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Thread: FTDNA My Origiins 2.0 failure....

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    FTDNA My Origiins 2.0 failure....

    FTDNA recently released a new version of my origins. For much people this meant significant changes in the image of their origins. Certainly for many people form the Low Lands and Northwestern Germany. Confusion everywhere. How is this possible?

    What may well be the case for the Low Lands/ NW Germany/Denmark is that FTDNA his models ignores the "West Germanic" or "North Sea Germanic" autosomal DNA. They identify "British Isles" or "Scandinavia". But they don’t identify the “West-Germanic” factor.


    In that respect is 23 andme closer to the fire. They have a category "Broadly Northwest European" this is autosomal DNA that is not attributable to a specific country in northwestern Europe, but to DNA that occurs in several places along the North Sea coast. And this DNA peaks in the (Northern) Low Lands up to Denmark. But since FTDNA doen’t recognize this category, we see a very distorted picture ....


    In this respect has Maciamo (Eupedia) a more spot on analysis!!!

    "Broadly Northwest European admixture
    This admixture peaks in the northern Dutch provinces of Frisia and Groningen (40%), as well as in East Anglia (35-40%), Denmark (34%), the central Netherlands (32%), Germany (31%) and the northern French département du Nord (31%) and the Cotentin peninsula in Normandy (33%). Its distribution correlates mostly with West Germanic ancestry, but could also include some broader Celto-Germanic elements in Germany, the Benelux and France. It appears to be linked to the Proto-Celto-Germanic Y-haplogroup R1b-U106, which almost reaches its maximum frequency in Frisia, East Anglia and Denmark."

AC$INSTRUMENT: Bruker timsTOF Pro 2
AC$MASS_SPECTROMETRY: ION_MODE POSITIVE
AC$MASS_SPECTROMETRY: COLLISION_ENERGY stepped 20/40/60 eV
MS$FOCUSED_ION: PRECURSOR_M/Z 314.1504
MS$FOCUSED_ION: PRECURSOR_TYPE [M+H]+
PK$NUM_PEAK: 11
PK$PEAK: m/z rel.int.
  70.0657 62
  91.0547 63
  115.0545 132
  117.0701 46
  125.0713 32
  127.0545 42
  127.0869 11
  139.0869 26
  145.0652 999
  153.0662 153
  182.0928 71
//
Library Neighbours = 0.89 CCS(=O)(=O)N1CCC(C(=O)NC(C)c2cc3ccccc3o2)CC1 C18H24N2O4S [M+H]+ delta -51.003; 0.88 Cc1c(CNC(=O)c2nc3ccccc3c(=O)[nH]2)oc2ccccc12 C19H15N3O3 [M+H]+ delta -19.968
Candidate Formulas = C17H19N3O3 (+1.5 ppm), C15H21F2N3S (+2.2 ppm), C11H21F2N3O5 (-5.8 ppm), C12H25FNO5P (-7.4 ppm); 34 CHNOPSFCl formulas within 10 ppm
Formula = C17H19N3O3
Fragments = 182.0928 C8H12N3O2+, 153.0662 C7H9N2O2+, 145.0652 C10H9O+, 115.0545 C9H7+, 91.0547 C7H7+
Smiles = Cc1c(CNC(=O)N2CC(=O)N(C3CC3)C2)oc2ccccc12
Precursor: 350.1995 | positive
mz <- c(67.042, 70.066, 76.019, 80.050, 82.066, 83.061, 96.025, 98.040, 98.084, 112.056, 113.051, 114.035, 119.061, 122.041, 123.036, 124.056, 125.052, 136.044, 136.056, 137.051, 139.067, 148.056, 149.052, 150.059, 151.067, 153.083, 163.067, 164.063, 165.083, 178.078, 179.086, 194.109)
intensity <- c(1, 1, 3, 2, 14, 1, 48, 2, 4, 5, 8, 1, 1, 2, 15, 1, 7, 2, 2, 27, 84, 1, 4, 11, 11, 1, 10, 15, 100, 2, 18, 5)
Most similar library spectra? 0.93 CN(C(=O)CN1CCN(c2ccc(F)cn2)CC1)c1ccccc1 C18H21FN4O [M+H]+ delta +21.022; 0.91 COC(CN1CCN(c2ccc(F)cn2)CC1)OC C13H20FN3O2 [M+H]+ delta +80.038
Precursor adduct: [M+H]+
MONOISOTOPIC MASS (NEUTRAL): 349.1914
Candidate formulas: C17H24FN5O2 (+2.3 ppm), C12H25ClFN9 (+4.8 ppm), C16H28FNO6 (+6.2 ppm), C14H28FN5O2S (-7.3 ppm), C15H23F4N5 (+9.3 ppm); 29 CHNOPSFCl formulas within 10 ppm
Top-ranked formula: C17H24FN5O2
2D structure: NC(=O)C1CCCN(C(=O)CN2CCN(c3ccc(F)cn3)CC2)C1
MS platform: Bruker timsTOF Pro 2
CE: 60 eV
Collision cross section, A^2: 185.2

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    Satyavrata Maciamo's Avatar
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    Thanks. I do my best to sort out the mess that many testing companies think is good enough to provide to their customers. Sometimes I feel that they make no effort whatsoever to create a decent analysis of their own admixtures. That, or they do it on purpose so that people keep wondering about their origins and order more tests in the hope they will be better than the previous one. I may be cynical, but that's often how American companies function. Take customers for idiots and squeeze as much money out of them. FTDNA is the champion in that category.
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    dear maciamo ,
    what do you think about the sefhardic cluster of ftdna my origins 2.0
    my grandfather is sefhardic i should have got 27% sefhardic at the most dna that person could get from grandparent
    yet i score 36% sefhardic ?????
    with kind regards
    adam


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    Quote Originally Posted by Maciamo View Post